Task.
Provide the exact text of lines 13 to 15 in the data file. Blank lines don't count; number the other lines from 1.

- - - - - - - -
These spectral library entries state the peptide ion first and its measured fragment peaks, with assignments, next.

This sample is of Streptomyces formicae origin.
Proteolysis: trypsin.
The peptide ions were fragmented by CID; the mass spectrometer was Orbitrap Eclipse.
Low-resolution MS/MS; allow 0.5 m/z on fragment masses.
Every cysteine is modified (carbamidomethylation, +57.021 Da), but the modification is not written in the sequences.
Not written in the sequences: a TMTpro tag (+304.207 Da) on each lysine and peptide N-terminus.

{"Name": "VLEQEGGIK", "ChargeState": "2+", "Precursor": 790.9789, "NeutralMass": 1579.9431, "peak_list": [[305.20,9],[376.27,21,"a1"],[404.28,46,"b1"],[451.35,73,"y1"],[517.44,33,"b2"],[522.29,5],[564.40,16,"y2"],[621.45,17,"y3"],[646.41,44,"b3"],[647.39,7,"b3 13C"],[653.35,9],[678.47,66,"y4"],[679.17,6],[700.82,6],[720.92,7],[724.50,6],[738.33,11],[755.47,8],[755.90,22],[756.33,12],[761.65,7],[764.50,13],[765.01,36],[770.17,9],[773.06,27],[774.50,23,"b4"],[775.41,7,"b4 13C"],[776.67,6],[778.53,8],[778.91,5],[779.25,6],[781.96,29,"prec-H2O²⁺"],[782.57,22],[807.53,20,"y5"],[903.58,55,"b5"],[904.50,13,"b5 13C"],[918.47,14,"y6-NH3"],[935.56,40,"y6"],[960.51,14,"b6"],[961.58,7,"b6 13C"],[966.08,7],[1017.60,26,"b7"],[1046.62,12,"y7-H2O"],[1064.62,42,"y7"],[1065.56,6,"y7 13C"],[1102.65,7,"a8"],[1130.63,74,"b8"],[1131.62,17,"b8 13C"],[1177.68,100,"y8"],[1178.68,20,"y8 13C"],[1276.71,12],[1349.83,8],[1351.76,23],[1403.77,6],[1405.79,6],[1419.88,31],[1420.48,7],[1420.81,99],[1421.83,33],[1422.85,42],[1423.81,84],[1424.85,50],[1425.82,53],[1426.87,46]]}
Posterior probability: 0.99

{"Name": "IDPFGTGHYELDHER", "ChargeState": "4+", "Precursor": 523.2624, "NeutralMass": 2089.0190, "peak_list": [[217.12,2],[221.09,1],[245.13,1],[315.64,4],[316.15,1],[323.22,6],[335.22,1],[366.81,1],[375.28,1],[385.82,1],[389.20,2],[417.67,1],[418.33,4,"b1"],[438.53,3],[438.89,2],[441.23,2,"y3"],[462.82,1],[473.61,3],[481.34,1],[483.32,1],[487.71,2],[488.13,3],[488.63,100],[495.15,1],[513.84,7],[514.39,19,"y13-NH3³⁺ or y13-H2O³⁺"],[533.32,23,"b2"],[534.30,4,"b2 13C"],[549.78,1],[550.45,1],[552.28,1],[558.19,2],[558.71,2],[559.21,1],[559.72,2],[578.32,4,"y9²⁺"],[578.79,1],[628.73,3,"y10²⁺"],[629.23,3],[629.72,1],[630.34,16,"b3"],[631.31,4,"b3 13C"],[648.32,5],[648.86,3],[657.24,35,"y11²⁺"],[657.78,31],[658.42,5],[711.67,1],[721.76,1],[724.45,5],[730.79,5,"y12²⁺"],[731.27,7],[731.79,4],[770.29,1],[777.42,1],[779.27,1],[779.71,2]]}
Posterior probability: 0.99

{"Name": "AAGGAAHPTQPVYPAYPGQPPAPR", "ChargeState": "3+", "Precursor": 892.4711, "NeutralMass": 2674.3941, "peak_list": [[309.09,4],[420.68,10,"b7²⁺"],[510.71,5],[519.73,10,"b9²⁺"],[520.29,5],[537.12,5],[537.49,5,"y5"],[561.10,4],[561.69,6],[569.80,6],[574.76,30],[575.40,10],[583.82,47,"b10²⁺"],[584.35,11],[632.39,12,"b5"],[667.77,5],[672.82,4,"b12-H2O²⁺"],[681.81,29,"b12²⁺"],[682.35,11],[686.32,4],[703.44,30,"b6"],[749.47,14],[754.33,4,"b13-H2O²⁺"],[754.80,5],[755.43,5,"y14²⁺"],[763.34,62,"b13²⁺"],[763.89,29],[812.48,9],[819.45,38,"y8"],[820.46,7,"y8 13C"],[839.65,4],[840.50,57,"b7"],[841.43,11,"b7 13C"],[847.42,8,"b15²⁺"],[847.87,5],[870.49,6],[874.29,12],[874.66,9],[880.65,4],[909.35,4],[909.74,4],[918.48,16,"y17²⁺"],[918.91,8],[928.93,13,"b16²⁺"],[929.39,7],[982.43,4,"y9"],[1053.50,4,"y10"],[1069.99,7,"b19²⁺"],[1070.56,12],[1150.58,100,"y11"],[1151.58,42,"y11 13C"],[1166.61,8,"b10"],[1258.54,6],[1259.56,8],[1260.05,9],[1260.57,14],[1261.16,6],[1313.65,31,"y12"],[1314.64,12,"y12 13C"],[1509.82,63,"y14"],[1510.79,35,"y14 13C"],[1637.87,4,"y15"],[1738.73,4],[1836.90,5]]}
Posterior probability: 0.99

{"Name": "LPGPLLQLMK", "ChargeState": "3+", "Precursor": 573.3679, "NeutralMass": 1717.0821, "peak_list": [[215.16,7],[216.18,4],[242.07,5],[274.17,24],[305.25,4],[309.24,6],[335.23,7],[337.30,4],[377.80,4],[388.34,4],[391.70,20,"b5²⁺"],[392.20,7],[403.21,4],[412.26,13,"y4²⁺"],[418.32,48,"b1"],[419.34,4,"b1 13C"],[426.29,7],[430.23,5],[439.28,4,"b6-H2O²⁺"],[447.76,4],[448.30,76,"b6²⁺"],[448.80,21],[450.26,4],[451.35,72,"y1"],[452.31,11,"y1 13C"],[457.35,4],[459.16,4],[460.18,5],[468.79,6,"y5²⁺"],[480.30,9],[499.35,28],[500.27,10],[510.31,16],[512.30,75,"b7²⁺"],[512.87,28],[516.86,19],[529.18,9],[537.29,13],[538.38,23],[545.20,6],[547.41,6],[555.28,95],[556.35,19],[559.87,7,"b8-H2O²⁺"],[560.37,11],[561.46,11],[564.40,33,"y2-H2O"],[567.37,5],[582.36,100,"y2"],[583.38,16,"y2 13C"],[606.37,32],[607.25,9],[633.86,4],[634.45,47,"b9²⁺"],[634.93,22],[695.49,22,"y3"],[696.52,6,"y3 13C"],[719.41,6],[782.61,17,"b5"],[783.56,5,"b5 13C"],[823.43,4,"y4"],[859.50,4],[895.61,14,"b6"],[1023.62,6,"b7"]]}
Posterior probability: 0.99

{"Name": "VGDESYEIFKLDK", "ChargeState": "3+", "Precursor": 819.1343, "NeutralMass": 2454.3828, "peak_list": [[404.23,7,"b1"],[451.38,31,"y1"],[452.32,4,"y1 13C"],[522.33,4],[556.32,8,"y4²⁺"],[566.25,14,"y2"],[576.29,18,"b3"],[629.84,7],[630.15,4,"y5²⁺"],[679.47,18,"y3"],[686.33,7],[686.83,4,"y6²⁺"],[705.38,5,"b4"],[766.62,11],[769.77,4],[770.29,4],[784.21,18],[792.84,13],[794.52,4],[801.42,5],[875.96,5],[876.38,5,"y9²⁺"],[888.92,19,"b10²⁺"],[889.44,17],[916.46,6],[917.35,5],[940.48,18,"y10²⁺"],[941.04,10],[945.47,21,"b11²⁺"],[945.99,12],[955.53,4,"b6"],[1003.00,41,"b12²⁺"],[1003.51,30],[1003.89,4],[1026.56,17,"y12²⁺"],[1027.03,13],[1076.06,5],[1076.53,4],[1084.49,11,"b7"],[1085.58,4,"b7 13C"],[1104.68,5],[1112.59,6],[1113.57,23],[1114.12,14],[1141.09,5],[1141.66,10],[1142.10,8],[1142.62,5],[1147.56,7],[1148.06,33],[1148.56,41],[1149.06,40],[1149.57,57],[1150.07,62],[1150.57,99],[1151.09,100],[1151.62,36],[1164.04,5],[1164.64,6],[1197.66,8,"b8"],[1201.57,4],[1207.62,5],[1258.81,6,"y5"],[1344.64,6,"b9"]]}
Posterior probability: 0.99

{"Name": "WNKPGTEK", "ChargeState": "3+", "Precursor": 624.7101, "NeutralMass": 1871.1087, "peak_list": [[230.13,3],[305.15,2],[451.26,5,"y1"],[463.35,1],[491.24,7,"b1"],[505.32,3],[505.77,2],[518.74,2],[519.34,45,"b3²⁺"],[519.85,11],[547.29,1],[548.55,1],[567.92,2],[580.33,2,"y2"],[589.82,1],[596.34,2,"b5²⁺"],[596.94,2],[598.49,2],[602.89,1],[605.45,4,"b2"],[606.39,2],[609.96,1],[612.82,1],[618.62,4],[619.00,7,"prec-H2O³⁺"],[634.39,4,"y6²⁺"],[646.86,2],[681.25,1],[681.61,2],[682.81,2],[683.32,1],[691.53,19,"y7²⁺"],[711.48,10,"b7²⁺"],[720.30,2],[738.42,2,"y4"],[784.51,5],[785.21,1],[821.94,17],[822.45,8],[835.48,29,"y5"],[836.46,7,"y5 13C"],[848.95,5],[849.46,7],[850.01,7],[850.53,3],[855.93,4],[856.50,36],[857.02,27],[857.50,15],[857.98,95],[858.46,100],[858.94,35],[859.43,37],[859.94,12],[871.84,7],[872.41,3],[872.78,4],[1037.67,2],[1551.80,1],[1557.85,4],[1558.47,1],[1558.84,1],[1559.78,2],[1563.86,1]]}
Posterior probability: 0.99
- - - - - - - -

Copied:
Posterior probability: 0.99

{"Name": "LPGPLLQLMK", "ChargeState": "3+", "Precursor": 573.3679, "NeutralMass": 1717.0821, "peak_list": [[215.16,7],[216.18,4],[242.07,5],[274.17,24],[305.25,4],[309.24,6],[335.23,7],[337.30,4],[377.80,4],[388.34,4],[391.70,20,"b5²⁺"],[392.20,7],[403.21,4],[412.26,13,"y4²⁺"],[418.32,48,"b1"],[419.34,4,"b1 13C"],[426.29,7],[430.23,5],[439.28,4,"b6-H2O²⁺"],[447.76,4],[448.30,76,"b6²⁺"],[448.80,21],[450.26,4],[451.35,72,"y1"],[452.31,11,"y1 13C"],[457.35,4],[459.16,4],[460.18,5],[468.79,6,"y5²⁺"],[480.30,9],[499.35,28],[500.27,10],[510.31,16],[512.30,75,"b7²⁺"],[512.87,28],[516.86,19],[529.18,9],[537.29,13],[538.38,23],[545.20,6],[547.41,6],[555.28,95],[556.35,19],[559.87,7,"b8-H2O²⁺"],[560.37,11],[561.46,11],[564.40,33,"y2-H2O"],[567.37,5],[582.36,100,"y2"],[583.38,16,"y2 13C"],[606.37,32],[607.25,9],[633.86,4],[634.45,47,"b9²⁺"],[634.93,22],[695.49,22,"y3"],[696.52,6,"y3 13C"],[719.41,6],[782.61,17,"b5"],[783.56,5,"b5 13C"],[823.43,4,"y4"],[859.50,4],[895.61,14,"b6"],[1023.62,6,"b7"]]}
Posterior probability: 0.99